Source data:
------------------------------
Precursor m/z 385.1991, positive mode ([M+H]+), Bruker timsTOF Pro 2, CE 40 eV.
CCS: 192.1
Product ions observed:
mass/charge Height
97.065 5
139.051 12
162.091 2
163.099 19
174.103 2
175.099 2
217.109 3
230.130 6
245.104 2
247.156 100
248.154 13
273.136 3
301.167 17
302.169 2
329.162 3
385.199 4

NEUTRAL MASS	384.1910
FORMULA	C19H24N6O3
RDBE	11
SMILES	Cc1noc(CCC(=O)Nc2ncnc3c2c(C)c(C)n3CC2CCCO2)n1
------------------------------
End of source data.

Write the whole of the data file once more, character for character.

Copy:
Precursor m/z 385.1991, positive mode ([M+H]+), Bruker timsTOF Pro 2, CE 40 eV.
CCS: 192.1
Product ions observed:
mass/charge Height
97.065 5
139.051 12
162.091 2
163.099 19
174.103 2
175.099 2
217.109 3
230.130 6
245.104 2
247.156 100
248.154 13
273.136 3
301.167 17
302.169 2
329.162 3
385.199 4

NEUTRAL MASS	384.1910
FORMULA	C19H24N6O3
RDBE	11
SMILES	Cc1noc(CCC(=O)Nc2ncnc3c2c(C)c(C)n3CC2CCCO2)n1